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What are the 4 Ws in the design problem statement?



The design problem statement is about framing a narrow user-centered problem to give the researcher a good focus and accommodate creativity on its path.

The goal of every problem statement is to explain a user’s need in view of its solution. Many times, users have a need they cannot vividly explain, which would take conversational interviews to observe what the root of the user’s dissatisfaction is.

No matter what a product does for a user, if it does not take away an unseen burden and replace it with a refreshing feeling of satisfaction, the product may not have met its purpose. A user’s uncovered needs are the purpose of a new product, and this gives the designer an opportunity to look through this problem with a creative lens. The design problem statement is a key part of interactive design.


The 4 Ws

The 4 Ws in the design problem statement help filter irrelevant ideas from the observed problem and make the problem worth solving. This makes every provided solution fulfilling for the target user.

The 4 Ws are as follows.

Who is affected?

The researcher and everyone taking part in the project evaluate who is affected by the problem. What part of the world are the affected persons from? What are the personalities of the affected persons? What is the age bracket of the affected persons? Are there possible likes and dislikes? Are there stand-out motivations for the affected persons? And for what reason do these people have this situation?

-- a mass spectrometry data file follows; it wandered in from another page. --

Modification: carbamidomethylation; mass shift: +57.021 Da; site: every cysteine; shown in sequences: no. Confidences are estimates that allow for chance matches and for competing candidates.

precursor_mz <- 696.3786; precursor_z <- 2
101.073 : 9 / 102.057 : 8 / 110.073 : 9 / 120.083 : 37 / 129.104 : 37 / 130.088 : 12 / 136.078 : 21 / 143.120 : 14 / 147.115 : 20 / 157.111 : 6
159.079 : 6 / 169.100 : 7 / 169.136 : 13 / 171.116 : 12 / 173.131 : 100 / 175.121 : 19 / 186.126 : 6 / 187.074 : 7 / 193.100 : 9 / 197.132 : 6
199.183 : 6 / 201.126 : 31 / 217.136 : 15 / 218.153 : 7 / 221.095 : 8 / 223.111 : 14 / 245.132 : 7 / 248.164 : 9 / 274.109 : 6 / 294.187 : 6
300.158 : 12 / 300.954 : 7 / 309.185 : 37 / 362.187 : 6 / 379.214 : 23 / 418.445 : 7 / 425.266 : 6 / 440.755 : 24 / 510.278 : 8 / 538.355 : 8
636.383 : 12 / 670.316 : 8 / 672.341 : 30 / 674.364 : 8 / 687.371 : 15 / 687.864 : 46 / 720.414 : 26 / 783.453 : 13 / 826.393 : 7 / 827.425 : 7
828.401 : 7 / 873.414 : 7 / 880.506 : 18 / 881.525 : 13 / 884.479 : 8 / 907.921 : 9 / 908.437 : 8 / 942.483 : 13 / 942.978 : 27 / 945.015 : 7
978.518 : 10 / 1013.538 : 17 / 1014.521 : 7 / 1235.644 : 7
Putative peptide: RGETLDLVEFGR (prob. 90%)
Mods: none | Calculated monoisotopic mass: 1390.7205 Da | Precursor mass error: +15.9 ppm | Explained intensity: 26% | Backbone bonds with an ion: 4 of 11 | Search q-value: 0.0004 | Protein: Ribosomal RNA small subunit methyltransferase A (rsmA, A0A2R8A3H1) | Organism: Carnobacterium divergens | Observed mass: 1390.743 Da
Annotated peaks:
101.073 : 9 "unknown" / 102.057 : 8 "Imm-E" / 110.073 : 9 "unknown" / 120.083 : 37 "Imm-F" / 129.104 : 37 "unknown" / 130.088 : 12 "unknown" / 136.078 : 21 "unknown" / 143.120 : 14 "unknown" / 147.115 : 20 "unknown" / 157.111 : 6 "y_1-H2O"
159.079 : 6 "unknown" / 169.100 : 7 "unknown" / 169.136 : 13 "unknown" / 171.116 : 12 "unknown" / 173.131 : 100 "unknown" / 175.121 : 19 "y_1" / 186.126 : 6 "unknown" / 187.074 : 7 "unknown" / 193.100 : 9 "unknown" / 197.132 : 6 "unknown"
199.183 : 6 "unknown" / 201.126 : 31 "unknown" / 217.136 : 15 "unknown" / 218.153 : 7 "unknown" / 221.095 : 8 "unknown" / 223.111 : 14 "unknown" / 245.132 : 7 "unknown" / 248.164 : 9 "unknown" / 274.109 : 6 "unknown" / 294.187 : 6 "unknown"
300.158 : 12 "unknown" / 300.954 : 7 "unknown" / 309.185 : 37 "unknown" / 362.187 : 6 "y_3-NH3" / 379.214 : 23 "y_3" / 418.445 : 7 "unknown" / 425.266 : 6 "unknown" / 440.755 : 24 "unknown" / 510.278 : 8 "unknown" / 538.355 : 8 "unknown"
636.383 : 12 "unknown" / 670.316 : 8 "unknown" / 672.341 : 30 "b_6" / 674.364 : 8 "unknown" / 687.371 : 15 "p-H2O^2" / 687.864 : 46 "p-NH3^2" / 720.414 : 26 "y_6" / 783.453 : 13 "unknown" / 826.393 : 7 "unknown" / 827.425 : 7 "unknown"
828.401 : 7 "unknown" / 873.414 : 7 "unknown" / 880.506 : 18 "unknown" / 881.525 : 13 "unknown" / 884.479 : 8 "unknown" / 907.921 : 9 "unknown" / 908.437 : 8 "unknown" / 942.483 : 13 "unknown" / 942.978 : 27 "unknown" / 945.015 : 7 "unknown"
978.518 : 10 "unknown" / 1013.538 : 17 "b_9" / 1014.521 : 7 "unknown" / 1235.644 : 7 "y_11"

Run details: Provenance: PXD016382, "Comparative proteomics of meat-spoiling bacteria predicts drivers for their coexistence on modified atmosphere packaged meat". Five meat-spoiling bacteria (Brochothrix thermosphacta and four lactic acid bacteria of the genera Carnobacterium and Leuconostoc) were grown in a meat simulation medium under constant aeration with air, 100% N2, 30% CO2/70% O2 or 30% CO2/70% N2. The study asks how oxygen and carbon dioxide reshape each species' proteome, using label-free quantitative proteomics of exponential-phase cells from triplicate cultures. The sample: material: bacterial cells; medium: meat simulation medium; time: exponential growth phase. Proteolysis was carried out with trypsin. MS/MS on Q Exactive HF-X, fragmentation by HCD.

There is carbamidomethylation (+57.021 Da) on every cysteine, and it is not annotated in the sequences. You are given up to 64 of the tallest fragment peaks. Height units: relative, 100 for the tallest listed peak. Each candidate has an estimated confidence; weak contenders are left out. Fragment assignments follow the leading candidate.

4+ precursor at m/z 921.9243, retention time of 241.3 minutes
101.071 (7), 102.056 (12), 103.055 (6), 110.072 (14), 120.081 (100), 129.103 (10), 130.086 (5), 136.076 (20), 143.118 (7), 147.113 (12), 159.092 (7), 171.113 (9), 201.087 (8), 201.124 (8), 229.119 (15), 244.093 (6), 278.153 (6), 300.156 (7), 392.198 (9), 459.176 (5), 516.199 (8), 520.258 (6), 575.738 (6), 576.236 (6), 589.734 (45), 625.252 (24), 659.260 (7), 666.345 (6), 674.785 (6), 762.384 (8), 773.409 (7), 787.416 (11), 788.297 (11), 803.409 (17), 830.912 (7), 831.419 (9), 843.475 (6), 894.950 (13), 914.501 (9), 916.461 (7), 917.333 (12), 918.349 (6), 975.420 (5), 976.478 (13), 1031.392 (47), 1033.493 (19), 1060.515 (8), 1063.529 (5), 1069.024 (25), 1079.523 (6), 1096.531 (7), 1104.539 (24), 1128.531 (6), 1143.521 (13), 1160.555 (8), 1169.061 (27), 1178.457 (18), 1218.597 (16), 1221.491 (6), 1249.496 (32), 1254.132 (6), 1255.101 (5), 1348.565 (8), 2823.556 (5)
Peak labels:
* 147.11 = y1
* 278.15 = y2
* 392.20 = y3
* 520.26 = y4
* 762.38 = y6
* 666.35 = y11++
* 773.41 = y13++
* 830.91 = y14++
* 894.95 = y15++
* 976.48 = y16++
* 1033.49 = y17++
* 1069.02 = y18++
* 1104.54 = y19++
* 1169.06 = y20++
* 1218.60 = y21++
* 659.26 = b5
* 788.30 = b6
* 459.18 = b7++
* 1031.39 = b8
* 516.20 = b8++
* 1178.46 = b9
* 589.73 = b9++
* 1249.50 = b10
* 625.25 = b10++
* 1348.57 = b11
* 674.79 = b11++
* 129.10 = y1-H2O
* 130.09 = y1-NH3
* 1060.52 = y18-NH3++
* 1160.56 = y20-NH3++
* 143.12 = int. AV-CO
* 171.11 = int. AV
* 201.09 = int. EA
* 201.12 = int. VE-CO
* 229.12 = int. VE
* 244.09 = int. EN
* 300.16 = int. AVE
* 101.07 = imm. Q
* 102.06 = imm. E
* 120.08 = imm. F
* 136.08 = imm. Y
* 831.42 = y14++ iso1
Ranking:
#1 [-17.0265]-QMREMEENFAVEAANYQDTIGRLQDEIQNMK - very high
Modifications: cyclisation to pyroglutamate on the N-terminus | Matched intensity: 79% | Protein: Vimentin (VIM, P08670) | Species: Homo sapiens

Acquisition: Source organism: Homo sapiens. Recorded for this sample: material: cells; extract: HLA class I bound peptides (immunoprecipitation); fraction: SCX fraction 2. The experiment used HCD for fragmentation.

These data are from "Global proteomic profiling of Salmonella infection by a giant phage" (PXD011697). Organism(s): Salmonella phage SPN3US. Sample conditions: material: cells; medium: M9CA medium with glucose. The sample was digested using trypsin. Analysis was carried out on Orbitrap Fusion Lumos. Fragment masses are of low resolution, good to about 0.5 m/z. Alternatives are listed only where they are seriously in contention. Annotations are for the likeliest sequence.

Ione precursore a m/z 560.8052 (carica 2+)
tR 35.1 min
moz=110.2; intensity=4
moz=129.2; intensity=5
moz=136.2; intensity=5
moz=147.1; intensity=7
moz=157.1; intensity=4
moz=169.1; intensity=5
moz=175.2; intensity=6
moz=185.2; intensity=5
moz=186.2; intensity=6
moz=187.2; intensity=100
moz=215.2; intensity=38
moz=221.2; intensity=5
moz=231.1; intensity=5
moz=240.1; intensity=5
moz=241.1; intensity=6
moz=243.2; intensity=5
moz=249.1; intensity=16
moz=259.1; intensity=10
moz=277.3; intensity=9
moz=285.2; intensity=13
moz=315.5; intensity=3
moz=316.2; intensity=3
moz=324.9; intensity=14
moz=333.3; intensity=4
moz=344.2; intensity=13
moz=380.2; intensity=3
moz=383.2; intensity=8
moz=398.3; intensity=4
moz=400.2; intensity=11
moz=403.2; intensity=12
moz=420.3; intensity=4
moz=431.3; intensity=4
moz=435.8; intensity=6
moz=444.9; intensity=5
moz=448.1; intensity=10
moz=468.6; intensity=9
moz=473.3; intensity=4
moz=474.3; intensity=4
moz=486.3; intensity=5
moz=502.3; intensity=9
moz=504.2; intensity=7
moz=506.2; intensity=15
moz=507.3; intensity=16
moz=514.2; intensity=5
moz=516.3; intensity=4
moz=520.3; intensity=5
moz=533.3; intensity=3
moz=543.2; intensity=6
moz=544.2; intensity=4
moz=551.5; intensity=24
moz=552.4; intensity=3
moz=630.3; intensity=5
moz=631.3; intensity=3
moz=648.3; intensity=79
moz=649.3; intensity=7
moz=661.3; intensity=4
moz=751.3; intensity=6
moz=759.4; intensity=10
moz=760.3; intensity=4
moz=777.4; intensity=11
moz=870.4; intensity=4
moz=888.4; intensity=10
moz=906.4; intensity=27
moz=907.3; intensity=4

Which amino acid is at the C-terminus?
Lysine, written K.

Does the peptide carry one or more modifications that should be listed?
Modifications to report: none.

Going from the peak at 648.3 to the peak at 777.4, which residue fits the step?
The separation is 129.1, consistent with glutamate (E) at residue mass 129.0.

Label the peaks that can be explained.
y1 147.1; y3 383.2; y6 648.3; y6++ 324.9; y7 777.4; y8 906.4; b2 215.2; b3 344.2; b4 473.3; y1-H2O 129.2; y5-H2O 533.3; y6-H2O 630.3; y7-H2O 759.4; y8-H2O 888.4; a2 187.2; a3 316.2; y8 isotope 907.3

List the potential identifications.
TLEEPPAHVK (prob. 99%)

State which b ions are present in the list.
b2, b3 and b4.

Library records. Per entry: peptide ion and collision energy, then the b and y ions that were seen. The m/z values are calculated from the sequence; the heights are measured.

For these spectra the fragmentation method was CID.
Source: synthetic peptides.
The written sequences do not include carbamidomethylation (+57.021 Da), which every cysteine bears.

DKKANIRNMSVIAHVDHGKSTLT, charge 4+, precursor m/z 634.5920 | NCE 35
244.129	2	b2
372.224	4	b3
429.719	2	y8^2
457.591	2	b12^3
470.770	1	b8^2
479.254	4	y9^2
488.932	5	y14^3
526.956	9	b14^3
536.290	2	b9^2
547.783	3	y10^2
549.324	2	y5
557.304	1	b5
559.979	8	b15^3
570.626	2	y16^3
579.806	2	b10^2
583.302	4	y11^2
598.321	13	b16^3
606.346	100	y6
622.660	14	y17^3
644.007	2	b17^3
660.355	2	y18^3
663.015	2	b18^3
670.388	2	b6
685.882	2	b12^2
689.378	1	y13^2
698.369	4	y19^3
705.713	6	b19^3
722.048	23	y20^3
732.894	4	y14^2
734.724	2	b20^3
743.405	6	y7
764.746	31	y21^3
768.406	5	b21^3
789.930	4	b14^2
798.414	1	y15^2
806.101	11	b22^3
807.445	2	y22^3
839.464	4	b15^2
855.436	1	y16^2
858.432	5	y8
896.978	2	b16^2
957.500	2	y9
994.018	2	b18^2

What is the problem?

Here, we uncover exactly what the problem is and what kind of task is involved. For instance, say we have a set of customers who are unhappy due to delays in deliveries of a logistics firm. We are able to understand that there is dissatisfaction derived from the inability of the logistics firm to meet the customer’s expectation, which is centered on Time wasting.

Where does it happen?

Now, we focus on the context of the problem. We find out if the dissatisfaction or problem comes from using a digital product or having a physical experience with something. The case of the logistics firm above is actually a physical experience and the parties connected to the event are observed. For the physical instance above, we observe if it is the dispatch team or the goods team that is responsible for the delay. Every involved party is identified and monitored.

In the case of a digital product, we ask if it is the service provider or the user device that is responsible for the dissatisfaction. We then identify the trigger to the event.

Why does it matter?

We finally decide if this problem is worth considering or if it is a seasonal occurrence. We also observe if the problem is recent or if it was caused by a new policy or by a body in authority.

We consider the following questions. If we handle this problem, will it help the user have a better experience? Will it affect the business for the better? Do we proceed to proffer a solution or should we wait for other triggers? After we ask these questions, we gain a clear focus and we can frame a problem statement. At this point, the designer can begin to see a solution through the lens of the framed problem statement.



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